starry eyed youth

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A recent large-scale space-related  tournament known as the NASA 2023 Space Apps Challenge took place amid great fanfare around the world, and what was most exciting about the space-technology competition was the significant contingent of youth teams from Pakistan. Their enthusiasm for participating in the global tournament, and for solving complex spatial challenges set out by NASA, brimmed with promise and gave a unique insight into the vast potential for scientific engagement by Pakistan’s youth. The aim of the Space Apps Challenge was to ask teams of young students (largely school-going or early-stage university) from around the world to tackle any of the 30 complex specifically designated problems for NASA, ranging from addressing technical consequences and detection capabilities of Magnetic Solar Radiation to developing anticipatory systems for disaster management using aerospace technologies, among others.

The overall competition had more than 57,000 registered participants split into 8,700 teams from 152 countries, who submitted more than 5,500 projects. 13 International Space Agencies also partnered with NASA for the international challenge, and there were 400 local-level events around the world to host competitors for the challenges, including well-organised, and vibrant, and local events in Pakistan. In fact, Pakistan was among the top five countries in terms of the number of registrants in the competition, along with Brazil, Turkey, Egypt, and India.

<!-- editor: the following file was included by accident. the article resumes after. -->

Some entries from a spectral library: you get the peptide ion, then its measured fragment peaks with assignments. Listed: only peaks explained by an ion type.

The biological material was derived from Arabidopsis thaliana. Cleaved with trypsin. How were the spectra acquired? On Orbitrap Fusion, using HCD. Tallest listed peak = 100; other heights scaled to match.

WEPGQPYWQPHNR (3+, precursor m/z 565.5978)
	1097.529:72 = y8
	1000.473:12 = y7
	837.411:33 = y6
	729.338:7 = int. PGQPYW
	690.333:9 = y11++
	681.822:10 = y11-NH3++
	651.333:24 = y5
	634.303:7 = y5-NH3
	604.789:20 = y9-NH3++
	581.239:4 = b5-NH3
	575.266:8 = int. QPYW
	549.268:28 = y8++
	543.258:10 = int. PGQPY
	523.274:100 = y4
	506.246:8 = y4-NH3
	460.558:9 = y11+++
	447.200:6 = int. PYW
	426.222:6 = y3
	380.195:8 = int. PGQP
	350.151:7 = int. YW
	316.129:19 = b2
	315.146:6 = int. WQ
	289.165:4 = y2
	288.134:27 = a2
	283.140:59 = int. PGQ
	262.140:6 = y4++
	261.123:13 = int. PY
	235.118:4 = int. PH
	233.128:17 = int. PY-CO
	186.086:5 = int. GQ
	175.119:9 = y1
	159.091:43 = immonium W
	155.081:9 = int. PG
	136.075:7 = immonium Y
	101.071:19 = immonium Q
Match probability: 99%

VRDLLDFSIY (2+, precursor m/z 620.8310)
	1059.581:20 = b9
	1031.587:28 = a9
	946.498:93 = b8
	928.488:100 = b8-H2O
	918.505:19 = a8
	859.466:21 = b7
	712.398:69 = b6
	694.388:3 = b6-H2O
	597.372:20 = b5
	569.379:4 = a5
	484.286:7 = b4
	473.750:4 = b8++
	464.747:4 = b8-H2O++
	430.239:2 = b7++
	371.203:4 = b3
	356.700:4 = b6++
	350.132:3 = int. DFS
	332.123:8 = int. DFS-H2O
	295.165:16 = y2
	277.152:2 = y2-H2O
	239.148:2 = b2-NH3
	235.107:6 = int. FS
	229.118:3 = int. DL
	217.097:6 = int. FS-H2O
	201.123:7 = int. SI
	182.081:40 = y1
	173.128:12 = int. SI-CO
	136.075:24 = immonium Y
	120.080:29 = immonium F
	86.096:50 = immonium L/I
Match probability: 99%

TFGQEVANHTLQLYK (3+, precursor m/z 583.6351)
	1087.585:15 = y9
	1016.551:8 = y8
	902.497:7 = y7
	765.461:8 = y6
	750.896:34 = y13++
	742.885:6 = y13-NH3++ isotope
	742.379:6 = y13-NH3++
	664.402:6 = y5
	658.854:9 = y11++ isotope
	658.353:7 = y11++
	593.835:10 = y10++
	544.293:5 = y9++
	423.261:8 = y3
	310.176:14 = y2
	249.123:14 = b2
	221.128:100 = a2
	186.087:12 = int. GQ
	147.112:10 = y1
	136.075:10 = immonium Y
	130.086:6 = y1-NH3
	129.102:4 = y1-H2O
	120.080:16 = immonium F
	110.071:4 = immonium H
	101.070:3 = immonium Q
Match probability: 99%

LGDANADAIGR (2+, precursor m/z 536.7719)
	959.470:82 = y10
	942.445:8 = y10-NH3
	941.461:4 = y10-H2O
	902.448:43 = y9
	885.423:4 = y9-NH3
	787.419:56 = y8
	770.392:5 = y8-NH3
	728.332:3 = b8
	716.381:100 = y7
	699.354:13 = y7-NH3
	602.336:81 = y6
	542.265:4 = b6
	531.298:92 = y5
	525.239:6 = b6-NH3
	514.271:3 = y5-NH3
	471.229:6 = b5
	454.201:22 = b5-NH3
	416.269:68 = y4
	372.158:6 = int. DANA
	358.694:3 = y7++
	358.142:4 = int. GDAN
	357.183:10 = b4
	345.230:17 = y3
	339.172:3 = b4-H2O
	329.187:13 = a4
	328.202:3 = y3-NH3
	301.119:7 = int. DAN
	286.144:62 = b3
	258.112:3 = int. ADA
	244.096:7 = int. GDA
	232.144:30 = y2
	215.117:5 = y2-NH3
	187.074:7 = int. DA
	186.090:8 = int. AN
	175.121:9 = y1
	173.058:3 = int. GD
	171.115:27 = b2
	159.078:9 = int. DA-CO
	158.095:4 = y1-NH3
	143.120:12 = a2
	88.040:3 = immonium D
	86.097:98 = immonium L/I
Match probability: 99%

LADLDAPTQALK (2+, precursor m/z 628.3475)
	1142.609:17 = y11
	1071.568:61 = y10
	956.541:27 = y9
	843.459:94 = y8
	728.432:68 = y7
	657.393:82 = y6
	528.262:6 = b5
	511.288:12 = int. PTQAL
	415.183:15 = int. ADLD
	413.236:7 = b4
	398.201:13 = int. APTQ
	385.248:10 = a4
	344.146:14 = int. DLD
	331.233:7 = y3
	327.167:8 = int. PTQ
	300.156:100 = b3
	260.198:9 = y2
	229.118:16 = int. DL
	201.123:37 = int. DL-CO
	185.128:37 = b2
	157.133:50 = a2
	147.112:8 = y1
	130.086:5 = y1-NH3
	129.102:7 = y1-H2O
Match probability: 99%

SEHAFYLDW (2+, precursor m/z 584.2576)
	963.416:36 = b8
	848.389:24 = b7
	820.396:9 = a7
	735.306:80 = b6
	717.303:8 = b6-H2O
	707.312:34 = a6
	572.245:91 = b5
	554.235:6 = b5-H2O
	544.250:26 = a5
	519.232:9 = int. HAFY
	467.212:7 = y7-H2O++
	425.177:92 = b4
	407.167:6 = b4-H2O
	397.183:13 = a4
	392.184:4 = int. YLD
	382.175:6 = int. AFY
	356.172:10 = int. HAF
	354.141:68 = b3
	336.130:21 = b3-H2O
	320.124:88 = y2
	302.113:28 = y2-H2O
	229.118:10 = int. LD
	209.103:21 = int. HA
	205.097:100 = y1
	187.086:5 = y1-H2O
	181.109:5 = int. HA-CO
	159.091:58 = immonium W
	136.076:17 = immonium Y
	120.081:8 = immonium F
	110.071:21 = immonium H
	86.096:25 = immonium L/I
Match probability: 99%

The local event brought in many youth teams from across the country, including from less privileged areas, with the most promising teams making presentations that tackled various NASA App challenges, with many submissions addressing Magnetic Solar Radiation. As one of the judges, this event led me to three broad conclusions:

  1. The scope of enthusiasm for aerospace-related technologies is much larger in Pakistan than one might think, and young people have pursued this area of interest at their own behest, supported by civil society initiatives.
  2. A young cohort of aerospace enthusiasts is quickly coming of age and will be able to help fill the human resource requirements of specialist research organisations such as CASS in the years to come.
  3. Despite the technical barriers to entry that are a necessary feature of large-scale space programmes, the youth in Pakistan is undeterred and has great enthusiasm for engagement with the aerospace domain.

These observations augur well for the aerospace future of Pakistan. It increasingly appears that we are addressing the systemic barriers to scientific engagement: motivation, funding, technical expertise, and emergent human resource (as evidenced in this competition). I see a brighter future in the aerospace domain for our starry-eyed youth.

Dr Usman W. Chohan is Advisor (Economic Affairs and National Development) at the Centre for Aerospace & Security Studies, Islamabad, Pakistan. He can be reached at cass.thinkers@casstt.com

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